Friday, February 19, 2016

A Swing And A Miss

I like ConsumerReports. I think, sometimes, their ratings on some products miss some key points but on cars, they are generally to the point, accurate and more sane than many in the auto media.

This article though is a little outside that. And it's missing one small thing. I'll lay out the case being made by Consumer Reports and then, if you haven't already figured it out, tell you what they missed.

Aaron Gold, writing for Consumer Reports says...
Hyundai is attempting something that no other automaker has done successfully: challenge Toyota in the dedicated-hybrid market. The strategy is to flank the redesigned Toyota Prius with the Hyundai Ioniq and the recently-unveiled 2017 Kia Niro, from its sister brand Kia.
Where the Ioniq takes on the traditional Prius as a less-extroverted sedan, the Niro strikes at the Prius V with its crossover styling. Size-wise, the Niro is slightly shorter than the regular Prius (and quite a bit smaller than the family-size Prius V), but it stands two inches taller and boasts an SUV-like profile.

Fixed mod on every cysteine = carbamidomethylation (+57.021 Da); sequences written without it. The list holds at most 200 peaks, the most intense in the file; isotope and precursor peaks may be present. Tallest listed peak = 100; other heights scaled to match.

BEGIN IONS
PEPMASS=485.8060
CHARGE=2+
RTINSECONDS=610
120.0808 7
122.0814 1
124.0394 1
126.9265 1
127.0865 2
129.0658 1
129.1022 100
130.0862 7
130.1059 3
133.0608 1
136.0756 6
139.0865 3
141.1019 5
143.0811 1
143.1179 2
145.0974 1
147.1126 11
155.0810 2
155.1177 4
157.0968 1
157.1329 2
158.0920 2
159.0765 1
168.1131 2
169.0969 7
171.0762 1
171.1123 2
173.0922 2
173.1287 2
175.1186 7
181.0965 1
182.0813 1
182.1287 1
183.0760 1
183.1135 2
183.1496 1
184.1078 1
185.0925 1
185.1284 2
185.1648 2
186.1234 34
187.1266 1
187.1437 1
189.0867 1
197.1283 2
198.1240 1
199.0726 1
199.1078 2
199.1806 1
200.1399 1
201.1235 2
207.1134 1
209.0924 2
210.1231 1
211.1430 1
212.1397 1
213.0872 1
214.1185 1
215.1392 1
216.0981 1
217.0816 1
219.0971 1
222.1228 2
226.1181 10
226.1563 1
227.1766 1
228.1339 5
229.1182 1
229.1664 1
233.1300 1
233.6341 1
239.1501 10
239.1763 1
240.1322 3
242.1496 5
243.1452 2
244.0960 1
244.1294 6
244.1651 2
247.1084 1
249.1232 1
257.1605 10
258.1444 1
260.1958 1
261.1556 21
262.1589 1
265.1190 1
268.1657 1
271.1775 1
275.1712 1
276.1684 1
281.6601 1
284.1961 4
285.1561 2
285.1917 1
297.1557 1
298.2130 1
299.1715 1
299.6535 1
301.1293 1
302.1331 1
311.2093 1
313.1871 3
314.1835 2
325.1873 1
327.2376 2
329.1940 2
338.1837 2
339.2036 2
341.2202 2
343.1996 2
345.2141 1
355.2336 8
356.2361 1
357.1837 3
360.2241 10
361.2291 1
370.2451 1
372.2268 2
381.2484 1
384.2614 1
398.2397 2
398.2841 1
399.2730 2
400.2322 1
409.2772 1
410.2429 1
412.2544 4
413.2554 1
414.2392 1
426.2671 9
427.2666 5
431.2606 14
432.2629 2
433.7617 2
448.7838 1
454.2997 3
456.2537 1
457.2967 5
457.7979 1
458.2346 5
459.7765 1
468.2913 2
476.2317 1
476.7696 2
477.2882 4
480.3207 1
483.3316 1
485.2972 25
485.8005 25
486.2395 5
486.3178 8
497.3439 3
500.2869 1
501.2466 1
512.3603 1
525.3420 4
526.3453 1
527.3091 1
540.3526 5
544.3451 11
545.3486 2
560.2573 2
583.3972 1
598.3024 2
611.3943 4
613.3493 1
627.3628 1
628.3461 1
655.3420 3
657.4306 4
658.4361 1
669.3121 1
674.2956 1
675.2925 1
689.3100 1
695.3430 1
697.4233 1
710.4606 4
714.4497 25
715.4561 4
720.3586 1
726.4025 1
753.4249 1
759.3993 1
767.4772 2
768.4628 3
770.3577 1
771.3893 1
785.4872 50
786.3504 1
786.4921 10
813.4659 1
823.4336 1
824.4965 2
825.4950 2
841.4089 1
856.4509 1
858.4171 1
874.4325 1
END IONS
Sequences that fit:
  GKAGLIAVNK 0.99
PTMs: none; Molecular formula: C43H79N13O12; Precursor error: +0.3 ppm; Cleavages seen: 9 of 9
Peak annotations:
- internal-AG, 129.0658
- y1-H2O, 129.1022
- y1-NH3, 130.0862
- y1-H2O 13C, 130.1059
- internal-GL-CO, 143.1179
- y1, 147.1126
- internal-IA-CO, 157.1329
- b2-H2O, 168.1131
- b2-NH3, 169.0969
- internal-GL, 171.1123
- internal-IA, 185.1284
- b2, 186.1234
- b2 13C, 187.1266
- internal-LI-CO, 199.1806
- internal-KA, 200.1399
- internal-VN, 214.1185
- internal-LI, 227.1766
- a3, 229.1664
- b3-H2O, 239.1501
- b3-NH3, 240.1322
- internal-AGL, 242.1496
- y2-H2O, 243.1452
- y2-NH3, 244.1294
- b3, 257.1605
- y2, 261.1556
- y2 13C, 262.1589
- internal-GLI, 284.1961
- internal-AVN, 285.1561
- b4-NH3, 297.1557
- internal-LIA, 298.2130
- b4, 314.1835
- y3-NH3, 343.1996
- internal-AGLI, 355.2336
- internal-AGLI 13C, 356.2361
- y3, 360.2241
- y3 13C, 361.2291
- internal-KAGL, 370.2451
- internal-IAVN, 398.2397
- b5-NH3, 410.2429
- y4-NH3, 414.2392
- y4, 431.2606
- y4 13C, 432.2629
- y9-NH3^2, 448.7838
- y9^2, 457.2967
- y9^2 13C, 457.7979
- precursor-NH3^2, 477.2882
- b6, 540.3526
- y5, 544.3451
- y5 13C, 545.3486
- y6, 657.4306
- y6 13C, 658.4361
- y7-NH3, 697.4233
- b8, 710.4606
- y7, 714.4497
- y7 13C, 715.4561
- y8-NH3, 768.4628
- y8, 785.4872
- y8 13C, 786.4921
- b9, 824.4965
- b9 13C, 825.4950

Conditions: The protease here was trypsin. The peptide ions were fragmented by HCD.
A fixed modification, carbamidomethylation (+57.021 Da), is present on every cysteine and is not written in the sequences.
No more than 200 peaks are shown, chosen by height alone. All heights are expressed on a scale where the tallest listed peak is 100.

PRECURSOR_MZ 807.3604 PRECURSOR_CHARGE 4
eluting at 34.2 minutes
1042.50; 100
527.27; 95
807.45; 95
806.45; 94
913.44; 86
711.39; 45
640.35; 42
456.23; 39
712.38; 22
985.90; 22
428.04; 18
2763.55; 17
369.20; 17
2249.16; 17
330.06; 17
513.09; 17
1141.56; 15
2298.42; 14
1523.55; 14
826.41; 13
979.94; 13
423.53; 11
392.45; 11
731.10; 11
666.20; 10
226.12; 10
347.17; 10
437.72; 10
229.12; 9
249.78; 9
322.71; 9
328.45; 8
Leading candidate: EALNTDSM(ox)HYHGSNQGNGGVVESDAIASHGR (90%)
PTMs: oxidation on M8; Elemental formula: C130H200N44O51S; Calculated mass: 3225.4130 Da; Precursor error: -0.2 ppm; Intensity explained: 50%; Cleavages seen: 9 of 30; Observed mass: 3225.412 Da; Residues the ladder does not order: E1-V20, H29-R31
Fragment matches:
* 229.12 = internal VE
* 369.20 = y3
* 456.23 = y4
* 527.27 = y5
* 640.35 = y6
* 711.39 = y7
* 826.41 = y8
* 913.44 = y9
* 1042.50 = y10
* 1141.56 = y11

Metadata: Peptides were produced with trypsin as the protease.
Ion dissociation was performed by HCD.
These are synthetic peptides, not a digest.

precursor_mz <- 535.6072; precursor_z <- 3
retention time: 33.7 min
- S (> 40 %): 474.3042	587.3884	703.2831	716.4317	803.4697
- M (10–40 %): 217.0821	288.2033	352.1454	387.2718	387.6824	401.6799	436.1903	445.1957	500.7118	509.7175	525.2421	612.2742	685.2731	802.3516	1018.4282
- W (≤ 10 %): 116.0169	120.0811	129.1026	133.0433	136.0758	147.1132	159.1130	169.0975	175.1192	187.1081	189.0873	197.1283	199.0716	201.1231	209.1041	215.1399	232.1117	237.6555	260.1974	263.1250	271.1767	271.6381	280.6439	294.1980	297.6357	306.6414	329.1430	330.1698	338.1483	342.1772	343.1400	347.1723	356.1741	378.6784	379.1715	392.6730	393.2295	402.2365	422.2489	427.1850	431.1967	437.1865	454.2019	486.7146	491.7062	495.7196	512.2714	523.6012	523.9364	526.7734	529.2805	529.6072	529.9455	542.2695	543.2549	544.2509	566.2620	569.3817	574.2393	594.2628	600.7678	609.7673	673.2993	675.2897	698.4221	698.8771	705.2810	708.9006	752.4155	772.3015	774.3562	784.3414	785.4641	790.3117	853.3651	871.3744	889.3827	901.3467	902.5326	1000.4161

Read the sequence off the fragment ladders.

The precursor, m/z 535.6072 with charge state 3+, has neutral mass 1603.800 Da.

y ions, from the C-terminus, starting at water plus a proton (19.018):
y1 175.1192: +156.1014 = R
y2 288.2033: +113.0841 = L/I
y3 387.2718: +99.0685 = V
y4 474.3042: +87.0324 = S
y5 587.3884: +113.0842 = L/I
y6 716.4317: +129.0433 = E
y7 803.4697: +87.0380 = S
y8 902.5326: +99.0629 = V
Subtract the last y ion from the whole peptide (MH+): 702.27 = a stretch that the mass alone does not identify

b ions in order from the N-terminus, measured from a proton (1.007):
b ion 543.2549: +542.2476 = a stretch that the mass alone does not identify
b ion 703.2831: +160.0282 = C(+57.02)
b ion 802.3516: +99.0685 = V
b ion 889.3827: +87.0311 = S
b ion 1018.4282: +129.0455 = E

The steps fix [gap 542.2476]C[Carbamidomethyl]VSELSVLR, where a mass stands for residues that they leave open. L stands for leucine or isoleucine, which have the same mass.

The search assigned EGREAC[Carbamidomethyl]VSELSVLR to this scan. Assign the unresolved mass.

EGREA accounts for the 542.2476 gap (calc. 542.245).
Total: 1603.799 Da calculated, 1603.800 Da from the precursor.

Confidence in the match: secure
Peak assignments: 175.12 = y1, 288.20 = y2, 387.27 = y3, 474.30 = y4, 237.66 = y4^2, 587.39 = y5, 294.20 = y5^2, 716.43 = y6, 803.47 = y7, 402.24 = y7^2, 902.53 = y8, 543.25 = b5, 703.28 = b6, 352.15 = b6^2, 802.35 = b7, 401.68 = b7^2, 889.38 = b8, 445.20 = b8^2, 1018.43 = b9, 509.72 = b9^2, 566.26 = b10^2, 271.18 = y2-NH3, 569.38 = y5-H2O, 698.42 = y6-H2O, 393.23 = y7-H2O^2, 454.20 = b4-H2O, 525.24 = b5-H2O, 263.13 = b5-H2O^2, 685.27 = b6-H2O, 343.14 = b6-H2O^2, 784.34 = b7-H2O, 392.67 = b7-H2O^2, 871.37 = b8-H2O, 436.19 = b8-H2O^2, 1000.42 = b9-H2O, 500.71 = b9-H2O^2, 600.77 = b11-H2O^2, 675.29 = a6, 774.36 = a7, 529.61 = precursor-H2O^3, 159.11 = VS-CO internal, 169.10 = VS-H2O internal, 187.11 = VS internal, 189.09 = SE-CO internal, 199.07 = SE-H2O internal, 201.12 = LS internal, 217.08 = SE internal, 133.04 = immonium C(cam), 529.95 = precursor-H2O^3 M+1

And the Gold proceeds to make his case. Basically, the Niro is the Prius v but "more sedate", I guess, less Priusy, or something. It's not bad but personally, I hate manual gear shifters and in hybrids, I think they are especially anachronistic and annoying.

Kia Niro from Consumer Reports
Get it?

But wait, what did I say about the Prius v not very long ago? Well, it wasn't me, it was some random dude at Toyota...
"We'll have to see how well the RAV4 Hybrid does," Lentz said. "Because the RAV4 could really take the place of the Prius V."
Oh, actually, not so random, the one man, at the very top of the Toyota USA food chain doesn't seem all the dedicated to the Prius v. And given the robust sales of the RAV4 hybrid, we kind of get that (but I still love the v).

So, back to the point of this story. Will Kia's and Hyundai's fiendish plot to unseat the Prius and Prius v be made mostly pointless by Toyota's own euthanasia of the Prius v? Can the Niro compete with the RAV4 hybrid? Should that have been the car that Consumer Reports discussed here?

I think the answer to that is clearly yes.